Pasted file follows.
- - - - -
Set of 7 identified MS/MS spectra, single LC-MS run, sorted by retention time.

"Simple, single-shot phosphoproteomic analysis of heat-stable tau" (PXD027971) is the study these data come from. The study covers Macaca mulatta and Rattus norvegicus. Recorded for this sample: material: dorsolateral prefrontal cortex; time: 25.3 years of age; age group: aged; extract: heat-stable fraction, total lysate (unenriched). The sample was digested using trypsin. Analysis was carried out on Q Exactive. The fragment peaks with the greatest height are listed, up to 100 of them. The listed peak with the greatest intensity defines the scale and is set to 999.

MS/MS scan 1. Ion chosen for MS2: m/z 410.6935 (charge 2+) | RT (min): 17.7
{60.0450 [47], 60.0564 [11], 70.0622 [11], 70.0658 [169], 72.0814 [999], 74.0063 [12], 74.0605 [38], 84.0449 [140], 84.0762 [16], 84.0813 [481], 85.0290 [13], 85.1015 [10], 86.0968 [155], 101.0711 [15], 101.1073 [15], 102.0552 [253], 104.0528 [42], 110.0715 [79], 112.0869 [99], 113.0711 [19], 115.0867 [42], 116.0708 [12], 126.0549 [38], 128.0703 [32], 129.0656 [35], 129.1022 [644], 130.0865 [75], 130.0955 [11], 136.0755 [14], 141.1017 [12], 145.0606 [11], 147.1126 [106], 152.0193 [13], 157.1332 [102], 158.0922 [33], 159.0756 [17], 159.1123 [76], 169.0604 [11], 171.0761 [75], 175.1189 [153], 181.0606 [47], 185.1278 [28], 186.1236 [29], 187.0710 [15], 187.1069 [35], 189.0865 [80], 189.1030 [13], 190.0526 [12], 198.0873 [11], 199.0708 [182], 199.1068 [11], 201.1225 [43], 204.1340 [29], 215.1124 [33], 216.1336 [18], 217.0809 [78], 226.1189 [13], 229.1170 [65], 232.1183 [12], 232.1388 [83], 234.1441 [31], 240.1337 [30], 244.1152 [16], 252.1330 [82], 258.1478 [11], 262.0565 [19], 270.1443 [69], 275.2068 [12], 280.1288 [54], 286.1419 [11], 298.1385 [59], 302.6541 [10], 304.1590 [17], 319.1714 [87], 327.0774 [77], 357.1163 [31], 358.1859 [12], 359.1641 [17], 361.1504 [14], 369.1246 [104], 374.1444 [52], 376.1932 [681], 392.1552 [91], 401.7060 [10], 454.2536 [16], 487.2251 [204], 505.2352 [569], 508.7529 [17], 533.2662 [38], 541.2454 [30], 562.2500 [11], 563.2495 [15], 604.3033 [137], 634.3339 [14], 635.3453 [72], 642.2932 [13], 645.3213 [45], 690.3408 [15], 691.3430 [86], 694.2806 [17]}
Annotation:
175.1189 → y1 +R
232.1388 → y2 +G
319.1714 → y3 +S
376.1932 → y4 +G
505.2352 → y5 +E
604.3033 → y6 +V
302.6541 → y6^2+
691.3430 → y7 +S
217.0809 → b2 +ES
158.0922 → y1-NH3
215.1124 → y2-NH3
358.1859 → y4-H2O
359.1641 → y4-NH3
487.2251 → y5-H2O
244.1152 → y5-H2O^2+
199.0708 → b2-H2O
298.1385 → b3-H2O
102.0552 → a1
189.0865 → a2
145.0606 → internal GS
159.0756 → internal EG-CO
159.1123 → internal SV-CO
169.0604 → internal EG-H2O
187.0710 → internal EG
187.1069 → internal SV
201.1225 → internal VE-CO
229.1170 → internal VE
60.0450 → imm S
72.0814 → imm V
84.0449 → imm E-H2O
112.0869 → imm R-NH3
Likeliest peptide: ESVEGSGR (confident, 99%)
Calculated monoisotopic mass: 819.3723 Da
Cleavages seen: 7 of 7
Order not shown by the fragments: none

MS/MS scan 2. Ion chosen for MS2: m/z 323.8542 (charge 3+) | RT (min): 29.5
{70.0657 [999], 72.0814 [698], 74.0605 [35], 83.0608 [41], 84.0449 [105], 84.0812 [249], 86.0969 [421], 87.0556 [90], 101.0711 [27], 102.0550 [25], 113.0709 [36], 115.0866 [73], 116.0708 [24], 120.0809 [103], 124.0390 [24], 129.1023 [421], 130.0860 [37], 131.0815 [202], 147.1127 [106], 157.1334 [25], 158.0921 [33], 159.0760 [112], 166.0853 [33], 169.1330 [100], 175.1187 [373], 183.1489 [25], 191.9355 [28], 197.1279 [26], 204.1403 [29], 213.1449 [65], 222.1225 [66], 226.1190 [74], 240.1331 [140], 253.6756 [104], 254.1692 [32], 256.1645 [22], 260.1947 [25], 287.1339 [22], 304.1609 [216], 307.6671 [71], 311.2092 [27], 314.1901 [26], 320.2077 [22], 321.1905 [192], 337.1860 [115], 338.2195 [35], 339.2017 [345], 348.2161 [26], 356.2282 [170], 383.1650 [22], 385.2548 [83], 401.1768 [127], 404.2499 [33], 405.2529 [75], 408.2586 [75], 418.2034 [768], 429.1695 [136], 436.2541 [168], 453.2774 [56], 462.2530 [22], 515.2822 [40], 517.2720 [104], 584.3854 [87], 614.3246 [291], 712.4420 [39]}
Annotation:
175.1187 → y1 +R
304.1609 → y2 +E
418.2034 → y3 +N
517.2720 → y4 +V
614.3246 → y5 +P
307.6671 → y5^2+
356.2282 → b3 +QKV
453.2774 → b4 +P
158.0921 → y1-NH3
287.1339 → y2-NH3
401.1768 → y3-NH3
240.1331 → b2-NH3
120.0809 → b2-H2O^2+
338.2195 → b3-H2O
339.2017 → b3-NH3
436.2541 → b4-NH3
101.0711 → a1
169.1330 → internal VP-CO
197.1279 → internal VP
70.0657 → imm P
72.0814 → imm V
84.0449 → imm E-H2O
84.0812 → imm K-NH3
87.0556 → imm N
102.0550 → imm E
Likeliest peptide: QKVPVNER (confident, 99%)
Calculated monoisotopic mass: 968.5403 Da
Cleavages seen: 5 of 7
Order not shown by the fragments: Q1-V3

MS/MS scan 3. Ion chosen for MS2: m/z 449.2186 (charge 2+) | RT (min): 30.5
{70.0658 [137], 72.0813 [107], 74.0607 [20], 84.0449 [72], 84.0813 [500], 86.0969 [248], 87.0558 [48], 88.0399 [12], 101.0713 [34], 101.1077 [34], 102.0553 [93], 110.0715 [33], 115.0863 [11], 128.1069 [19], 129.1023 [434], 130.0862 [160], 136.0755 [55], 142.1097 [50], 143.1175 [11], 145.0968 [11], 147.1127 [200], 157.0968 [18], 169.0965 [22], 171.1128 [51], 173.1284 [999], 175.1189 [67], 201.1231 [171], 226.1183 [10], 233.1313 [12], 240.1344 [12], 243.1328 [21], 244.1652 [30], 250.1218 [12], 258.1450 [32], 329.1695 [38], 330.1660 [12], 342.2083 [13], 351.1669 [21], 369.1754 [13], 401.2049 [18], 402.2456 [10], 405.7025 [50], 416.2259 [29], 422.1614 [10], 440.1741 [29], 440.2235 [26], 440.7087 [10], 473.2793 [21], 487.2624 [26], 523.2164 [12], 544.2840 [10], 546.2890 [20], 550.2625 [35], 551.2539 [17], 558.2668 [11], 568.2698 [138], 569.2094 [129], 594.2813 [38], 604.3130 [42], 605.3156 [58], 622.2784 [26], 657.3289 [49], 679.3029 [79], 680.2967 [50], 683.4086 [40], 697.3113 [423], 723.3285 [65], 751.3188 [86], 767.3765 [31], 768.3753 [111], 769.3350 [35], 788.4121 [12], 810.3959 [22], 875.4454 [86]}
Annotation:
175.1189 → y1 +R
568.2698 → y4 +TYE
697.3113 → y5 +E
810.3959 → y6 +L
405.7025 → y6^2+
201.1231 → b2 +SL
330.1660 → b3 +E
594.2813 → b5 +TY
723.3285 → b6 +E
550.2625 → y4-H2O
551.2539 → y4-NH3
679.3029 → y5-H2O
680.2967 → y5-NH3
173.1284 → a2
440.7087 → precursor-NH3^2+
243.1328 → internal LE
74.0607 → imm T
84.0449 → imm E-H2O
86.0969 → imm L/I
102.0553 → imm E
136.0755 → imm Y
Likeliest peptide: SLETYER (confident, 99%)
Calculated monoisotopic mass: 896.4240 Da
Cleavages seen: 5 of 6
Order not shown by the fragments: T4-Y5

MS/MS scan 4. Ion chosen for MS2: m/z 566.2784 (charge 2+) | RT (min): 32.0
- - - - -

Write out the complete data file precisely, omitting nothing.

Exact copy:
Set of 7 identified MS/MS spectra, single LC-MS run, sorted by retention time.

"Simple, single-shot phosphoproteomic analysis of heat-stable tau" (PXD027971) is the study these data come from. The study covers Macaca mulatta and Rattus norvegicus. Recorded for this sample: material: dorsolateral prefrontal cortex; time: 25.3 years of age; age group: aged; extract: heat-stable fraction, total lysate (unenriched). The sample was digested using trypsin. Analysis was carried out on Q Exactive. The fragment peaks with the greatest height are listed, up to 100 of them. The listed peak with the greatest intensity defines the scale and is set to 999.

MS/MS scan 1. Ion chosen for MS2: m/z 410.6935 (charge 2+) | RT (min): 17.7
{60.0450 [47], 60.0564 [11], 70.0622 [11], 70.0658 [169], 72.0814 [999], 74.0063 [12], 74.0605 [38], 84.0449 [140], 84.0762 [16], 84.0813 [481], 85.0290 [13], 85.1015 [10], 86.0968 [155], 101.0711 [15], 101.1073 [15], 102.0552 [253], 104.0528 [42], 110.0715 [79], 112.0869 [99], 113.0711 [19], 115.0867 [42], 116.0708 [12], 126.0549 [38], 128.0703 [32], 129.0656 [35], 129.1022 [644], 130.0865 [75], 130.0955 [11], 136.0755 [14], 141.1017 [12], 145.0606 [11], 147.1126 [106], 152.0193 [13], 157.1332 [102], 158.0922 [33], 159.0756 [17], 159.1123 [76], 169.0604 [11], 171.0761 [75], 175.1189 [153], 181.0606 [47], 185.1278 [28], 186.1236 [29], 187.0710 [15], 187.1069 [35], 189.0865 [80], 189.1030 [13], 190.0526 [12], 198.0873 [11], 199.0708 [182], 199.1068 [11], 201.1225 [43], 204.1340 [29], 215.1124 [33], 216.1336 [18], 217.0809 [78], 226.1189 [13], 229.1170 [65], 232.1183 [12], 232.1388 [83], 234.1441 [31], 240.1337 [30], 244.1152 [16], 252.1330 [82], 258.1478 [11], 262.0565 [19], 270.1443 [69], 275.2068 [12], 280.1288 [54], 286.1419 [11], 298.1385 [59], 302.6541 [10], 304.1590 [17], 319.1714 [87], 327.0774 [77], 357.1163 [31], 358.1859 [12], 359.1641 [17], 361.1504 [14], 369.1246 [104], 374.1444 [52], 376.1932 [681], 392.1552 [91], 401.7060 [10], 454.2536 [16], 487.2251 [204], 505.2352 [569], 508.7529 [17], 533.2662 [38], 541.2454 [30], 562.2500 [11], 563.2495 [15], 604.3033 [137], 634.3339 [14], 635.3453 [72], 642.2932 [13], 645.3213 [45], 690.3408 [15], 691.3430 [86], 694.2806 [17]}
Annotation:
175.1189 → y1 +R
232.1388 → y2 +G
319.1714 → y3 +S
376.1932 → y4 +G
505.2352 → y5 +E
604.3033 → y6 +V
302.6541 → y6^2+
691.3430 → y7 +S
217.0809 → b2 +ES
158.0922 → y1-NH3
215.1124 → y2-NH3
358.1859 → y4-H2O
359.1641 → y4-NH3
487.2251 → y5-H2O
244.1152 → y5-H2O^2+
199.0708 → b2-H2O
298.1385 → b3-H2O
102.0552 → a1
189.0865 → a2
145.0606 → internal GS
159.0756 → internal EG-CO
159.1123 → internal SV-CO
169.0604 → internal EG-H2O
187.0710 → internal EG
187.1069 → internal SV
201.1225 → internal VE-CO
229.1170 → internal VE
60.0450 → imm S
72.0814 → imm V
84.0449 → imm E-H2O
112.0869 → imm R-NH3
Likeliest peptide: ESVEGSGR (confident, 99%)
Calculated monoisotopic mass: 819.3723 Da
Cleavages seen: 7 of 7
Order not shown by the fragments: none

MS/MS scan 2. Ion chosen for MS2: m/z 323.8542 (charge 3+) | RT (min): 29.5
{70.0657 [999], 72.0814 [698], 74.0605 [35], 83.0608 [41], 84.0449 [105], 84.0812 [249], 86.0969 [421], 87.0556 [90], 101.0711 [27], 102.0550 [25], 113.0709 [36], 115.0866 [73], 116.0708 [24], 120.0809 [103], 124.0390 [24], 129.1023 [421], 130.0860 [37], 131.0815 [202], 147.1127 [106], 157.1334 [25], 158.0921 [33], 159.0760 [112], 166.0853 [33], 169.1330 [100], 175.1187 [373], 183.1489 [25], 191.9355 [28], 197.1279 [26], 204.1403 [29], 213.1449 [65], 222.1225 [66], 226.1190 [74], 240.1331 [140], 253.6756 [104], 254.1692 [32], 256.1645 [22], 260.1947 [25], 287.1339 [22], 304.1609 [216], 307.6671 [71], 311.2092 [27], 314.1901 [26], 320.2077 [22], 321.1905 [192], 337.1860 [115], 338.2195 [35], 339.2017 [345], 348.2161 [26], 356.2282 [170], 383.1650 [22], 385.2548 [83], 401.1768 [127], 404.2499 [33], 405.2529 [75], 408.2586 [75], 418.2034 [768], 429.1695 [136], 436.2541 [168], 453.2774 [56], 462.2530 [22], 515.2822 [40], 517.2720 [104], 584.3854 [87], 614.3246 [291], 712.4420 [39]}
Annotation:
175.1187 → y1 +R
304.1609 → y2 +E
418.2034 → y3 +N
517.2720 → y4 +V
614.3246 → y5 +P
307.6671 → y5^2+
356.2282 → b3 +QKV
453.2774 → b4 +P
158.0921 → y1-NH3
287.1339 → y2-NH3
401.1768 → y3-NH3
240.1331 → b2-NH3
120.0809 → b2-H2O^2+
338.2195 → b3-H2O
339.2017 → b3-NH3
436.2541 → b4-NH3
101.0711 → a1
169.1330 → internal VP-CO
197.1279 → internal VP
70.0657 → imm P
72.0814 → imm V
84.0449 → imm E-H2O
84.0812 → imm K-NH3
87.0556 → imm N
102.0550 → imm E
Likeliest peptide: QKVPVNER (confident, 99%)
Calculated monoisotopic mass: 968.5403 Da
Cleavages seen: 5 of 7
Order not shown by the fragments: Q1-V3

MS/MS scan 3. Ion chosen for MS2: m/z 449.2186 (charge 2+) | RT (min): 30.5
{70.0658 [137], 72.0813 [107], 74.0607 [20], 84.0449 [72], 84.0813 [500], 86.0969 [248], 87.0558 [48], 88.0399 [12], 101.0713 [34], 101.1077 [34], 102.0553 [93], 110.0715 [33], 115.0863 [11], 128.1069 [19], 129.1023 [434], 130.0862 [160], 136.0755 [55], 142.1097 [50], 143.1175 [11], 145.0968 [11], 147.1127 [200], 157.0968 [18], 169.0965 [22], 171.1128 [51], 173.1284 [999], 175.1189 [67], 201.1231 [171], 226.1183 [10], 233.1313 [12], 240.1344 [12], 243.1328 [21], 244.1652 [30], 250.1218 [12], 258.1450 [32], 329.1695 [38], 330.1660 [12], 342.2083 [13], 351.1669 [21], 369.1754 [13], 401.2049 [18], 402.2456 [10], 405.7025 [50], 416.2259 [29], 422.1614 [10], 440.1741 [29], 440.2235 [26], 440.7087 [10], 473.2793 [21], 487.2624 [26], 523.2164 [12], 544.2840 [10], 546.2890 [20], 550.2625 [35], 551.2539 [17], 558.2668 [11], 568.2698 [138], 569.2094 [129], 594.2813 [38], 604.3130 [42], 605.3156 [58], 622.2784 [26], 657.3289 [49], 679.3029 [79], 680.2967 [50], 683.4086 [40], 697.3113 [423], 723.3285 [65], 751.3188 [86], 767.3765 [31], 768.3753 [111], 769.3350 [35], 788.4121 [12], 810.3959 [22], 875.4454 [86]}
Annotation:
175.1189 → y1 +R
568.2698 → y4 +TYE
697.3113 → y5 +E
810.3959 → y6 +L
405.7025 → y6^2+
201.1231 → b2 +SL
330.1660 → b3 +E
594.2813 → b5 +TY
723.3285 → b6 +E
550.2625 → y4-H2O
551.2539 → y4-NH3
679.3029 → y5-H2O
680.2967 → y5-NH3
173.1284 → a2
440.7087 → precursor-NH3^2+
243.1328 → internal LE
74.0607 → imm T
84.0449 → imm E-H2O
86.0969 → imm L/I
102.0553 → imm E
136.0755 → imm Y
Likeliest peptide: SLETYER (confident, 99%)
Calculated monoisotopic mass: 896.4240 Da
Cleavages seen: 5 of 6
Order not shown by the fragments: T4-Y5

MS/MS scan 4. Ion chosen for MS2: m/z 566.2784 (charge 2+) | RT (min): 32.0